c. The Failure of Control Systems

The Failure of Control Systems


Control systems are a property that emerges with life. They do not appear in non-living things, except those created by mankind. Control systems co-ordinate the activities of the various specialised parts of an organism, or group of organisms, towards a common goal. However, because all systems comprise sub-systems, and those sub-systems, in turn, have control systems, there is a control hierarchy.

Due to the VUCA nature of the world, control systems must delegate if they are to be effective. If they do so, this enables the organism or group to deal with complexity. The information on which decisions are made is progressively simplified as it ascends the control hierarchy. Conversely, as instructions descend, the components of the organism or group increasingly interpret it.

If all decisions are centralised, then the larger the system, the less and more simplified the information on which a decision is based, and the greater the risk of error. Furthermore, as explained in a previous article, if decisions are made by trial and error, then only a single decision occurs rather than several. So, there is less likelihood of decisions being successful and of the system learning from its successes and failures.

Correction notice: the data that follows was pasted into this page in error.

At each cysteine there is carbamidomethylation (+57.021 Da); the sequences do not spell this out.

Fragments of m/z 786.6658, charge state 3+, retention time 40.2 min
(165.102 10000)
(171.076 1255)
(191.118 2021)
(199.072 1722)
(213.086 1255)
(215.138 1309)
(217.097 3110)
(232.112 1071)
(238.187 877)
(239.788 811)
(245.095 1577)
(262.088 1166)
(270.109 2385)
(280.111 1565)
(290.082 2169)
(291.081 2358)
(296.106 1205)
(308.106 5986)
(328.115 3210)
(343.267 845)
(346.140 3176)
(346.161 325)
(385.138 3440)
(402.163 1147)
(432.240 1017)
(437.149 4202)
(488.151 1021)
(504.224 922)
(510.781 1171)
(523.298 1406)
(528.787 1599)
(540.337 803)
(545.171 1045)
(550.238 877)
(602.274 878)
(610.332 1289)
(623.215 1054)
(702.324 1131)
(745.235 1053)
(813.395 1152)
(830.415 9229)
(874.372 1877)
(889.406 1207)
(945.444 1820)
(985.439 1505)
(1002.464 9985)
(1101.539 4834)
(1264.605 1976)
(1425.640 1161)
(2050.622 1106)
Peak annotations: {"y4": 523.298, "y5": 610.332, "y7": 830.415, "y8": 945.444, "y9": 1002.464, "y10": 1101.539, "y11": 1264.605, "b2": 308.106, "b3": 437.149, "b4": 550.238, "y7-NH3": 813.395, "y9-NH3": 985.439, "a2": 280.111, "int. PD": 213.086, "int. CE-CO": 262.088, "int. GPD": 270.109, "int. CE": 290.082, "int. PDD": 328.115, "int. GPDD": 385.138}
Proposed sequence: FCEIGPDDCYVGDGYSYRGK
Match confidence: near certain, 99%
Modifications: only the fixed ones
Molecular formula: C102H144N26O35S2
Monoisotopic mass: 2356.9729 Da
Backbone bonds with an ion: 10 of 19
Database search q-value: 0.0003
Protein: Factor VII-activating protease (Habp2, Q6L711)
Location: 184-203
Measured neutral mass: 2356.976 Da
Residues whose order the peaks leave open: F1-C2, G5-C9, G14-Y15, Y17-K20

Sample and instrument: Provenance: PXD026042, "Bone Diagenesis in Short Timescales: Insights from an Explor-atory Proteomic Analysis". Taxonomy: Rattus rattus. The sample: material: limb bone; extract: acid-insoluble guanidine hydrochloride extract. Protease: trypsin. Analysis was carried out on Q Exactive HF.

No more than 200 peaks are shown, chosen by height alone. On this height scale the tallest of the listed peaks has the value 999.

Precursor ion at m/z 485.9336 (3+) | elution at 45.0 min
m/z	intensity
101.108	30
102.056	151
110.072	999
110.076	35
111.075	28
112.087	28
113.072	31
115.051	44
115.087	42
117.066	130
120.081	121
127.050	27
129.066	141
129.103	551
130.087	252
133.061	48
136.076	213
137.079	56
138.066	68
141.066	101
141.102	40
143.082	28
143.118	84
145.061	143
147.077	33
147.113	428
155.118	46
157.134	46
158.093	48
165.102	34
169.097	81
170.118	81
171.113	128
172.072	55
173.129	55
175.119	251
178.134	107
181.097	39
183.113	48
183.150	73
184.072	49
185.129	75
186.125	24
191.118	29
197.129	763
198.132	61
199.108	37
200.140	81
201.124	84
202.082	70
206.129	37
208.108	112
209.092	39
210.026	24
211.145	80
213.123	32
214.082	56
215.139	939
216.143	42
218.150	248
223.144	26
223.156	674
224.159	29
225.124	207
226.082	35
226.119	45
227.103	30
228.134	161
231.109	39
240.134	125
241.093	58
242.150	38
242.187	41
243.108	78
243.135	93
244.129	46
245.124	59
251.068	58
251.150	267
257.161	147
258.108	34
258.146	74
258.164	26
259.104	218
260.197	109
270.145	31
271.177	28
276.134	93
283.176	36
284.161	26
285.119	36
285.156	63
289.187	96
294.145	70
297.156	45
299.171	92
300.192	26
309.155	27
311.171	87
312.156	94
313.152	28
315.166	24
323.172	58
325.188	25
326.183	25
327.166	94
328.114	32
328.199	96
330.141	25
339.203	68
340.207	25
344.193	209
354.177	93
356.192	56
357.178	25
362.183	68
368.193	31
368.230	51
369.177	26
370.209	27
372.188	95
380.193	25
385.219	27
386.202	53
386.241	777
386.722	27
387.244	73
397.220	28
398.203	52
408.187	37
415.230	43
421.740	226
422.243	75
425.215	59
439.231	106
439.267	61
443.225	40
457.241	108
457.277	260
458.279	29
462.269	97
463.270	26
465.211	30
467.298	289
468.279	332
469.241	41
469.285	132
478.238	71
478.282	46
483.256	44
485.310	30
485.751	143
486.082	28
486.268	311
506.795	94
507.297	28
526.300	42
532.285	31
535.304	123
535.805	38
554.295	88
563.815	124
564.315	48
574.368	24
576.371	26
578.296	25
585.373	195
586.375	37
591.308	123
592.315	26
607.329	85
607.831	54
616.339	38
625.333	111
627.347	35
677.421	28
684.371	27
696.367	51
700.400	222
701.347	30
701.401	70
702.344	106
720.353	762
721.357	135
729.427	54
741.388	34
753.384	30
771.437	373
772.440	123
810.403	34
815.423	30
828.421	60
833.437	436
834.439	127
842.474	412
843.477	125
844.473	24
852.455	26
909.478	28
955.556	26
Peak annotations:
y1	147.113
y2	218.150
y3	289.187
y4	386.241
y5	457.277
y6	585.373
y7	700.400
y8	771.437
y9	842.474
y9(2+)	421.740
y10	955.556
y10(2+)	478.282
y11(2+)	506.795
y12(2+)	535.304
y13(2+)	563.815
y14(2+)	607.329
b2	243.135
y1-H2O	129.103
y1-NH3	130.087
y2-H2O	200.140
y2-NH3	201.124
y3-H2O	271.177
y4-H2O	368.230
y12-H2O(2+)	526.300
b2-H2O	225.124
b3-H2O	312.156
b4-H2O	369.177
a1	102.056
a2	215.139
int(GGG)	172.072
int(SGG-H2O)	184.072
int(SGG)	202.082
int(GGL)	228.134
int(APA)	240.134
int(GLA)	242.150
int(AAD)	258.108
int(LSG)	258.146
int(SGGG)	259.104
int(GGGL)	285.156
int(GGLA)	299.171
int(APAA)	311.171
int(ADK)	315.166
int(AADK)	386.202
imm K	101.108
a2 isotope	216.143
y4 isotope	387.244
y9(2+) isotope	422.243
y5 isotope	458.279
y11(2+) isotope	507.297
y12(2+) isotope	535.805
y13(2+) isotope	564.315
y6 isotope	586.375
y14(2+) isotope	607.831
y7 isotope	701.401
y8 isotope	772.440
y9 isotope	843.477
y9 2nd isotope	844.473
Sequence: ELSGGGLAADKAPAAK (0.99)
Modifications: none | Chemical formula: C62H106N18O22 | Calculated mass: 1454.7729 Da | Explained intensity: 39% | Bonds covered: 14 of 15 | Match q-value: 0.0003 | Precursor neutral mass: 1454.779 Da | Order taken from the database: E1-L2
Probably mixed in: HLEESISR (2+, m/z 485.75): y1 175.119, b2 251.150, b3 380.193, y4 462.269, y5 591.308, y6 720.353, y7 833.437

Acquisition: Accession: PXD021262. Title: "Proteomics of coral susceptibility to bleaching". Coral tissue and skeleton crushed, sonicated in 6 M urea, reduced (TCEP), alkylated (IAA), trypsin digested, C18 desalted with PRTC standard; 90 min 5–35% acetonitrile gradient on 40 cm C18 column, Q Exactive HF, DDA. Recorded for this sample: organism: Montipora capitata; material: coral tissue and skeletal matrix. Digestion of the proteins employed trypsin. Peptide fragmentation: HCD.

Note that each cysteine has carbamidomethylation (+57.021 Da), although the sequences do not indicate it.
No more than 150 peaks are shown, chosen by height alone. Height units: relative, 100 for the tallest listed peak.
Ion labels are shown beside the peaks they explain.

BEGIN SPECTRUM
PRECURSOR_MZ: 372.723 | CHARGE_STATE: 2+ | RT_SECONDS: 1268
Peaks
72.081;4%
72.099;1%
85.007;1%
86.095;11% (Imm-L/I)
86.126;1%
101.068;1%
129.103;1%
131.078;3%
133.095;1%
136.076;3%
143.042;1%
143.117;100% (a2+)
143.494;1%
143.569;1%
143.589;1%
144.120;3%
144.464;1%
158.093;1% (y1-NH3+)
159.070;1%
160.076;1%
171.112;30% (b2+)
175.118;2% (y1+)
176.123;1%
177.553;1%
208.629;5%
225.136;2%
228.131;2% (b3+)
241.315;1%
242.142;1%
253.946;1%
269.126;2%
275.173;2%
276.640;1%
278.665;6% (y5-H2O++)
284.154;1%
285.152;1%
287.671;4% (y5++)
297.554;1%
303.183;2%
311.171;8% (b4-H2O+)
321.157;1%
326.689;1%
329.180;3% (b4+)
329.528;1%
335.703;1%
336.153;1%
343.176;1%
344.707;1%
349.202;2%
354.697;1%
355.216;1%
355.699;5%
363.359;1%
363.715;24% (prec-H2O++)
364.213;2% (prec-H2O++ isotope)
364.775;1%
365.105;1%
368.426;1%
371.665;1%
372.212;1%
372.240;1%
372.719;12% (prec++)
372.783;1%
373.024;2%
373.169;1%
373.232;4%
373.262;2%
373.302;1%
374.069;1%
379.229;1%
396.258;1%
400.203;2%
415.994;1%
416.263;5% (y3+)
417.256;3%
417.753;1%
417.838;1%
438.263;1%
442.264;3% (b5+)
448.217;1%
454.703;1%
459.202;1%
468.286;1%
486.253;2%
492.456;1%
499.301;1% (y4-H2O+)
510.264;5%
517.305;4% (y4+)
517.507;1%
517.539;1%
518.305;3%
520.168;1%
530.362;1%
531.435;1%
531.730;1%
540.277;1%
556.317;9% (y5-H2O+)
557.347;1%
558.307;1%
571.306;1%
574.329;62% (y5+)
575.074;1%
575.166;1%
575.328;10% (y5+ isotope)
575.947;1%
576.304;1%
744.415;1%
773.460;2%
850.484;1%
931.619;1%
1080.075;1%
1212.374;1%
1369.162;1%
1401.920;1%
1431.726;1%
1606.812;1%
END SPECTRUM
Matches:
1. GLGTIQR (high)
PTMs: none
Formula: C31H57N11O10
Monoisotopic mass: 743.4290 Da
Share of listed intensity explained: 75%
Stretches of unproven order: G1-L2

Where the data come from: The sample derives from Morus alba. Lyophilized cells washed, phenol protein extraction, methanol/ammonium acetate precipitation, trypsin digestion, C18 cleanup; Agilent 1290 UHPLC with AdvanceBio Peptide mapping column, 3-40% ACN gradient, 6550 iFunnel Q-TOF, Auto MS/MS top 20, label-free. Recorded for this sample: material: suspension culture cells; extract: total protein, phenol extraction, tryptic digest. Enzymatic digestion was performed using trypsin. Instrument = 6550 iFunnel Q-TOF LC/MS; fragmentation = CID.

In the case of human organisations, the control systems are management or government hierarchies. If there is no control system, then there is no organisation. So, the collapse of businesses, civilisations and nations is often due to the collapse of their managing or governing system. For example, an effective centralised state is necessary for a successful economy. It provides order, laws, mechanisms for resolving disputes, and basic public goods and services. Failed states, such as South Sudan and Somalia, have no central organisation or one which has no influence outside of the nation’s capital.

The Social Contract vs. The Personal Contract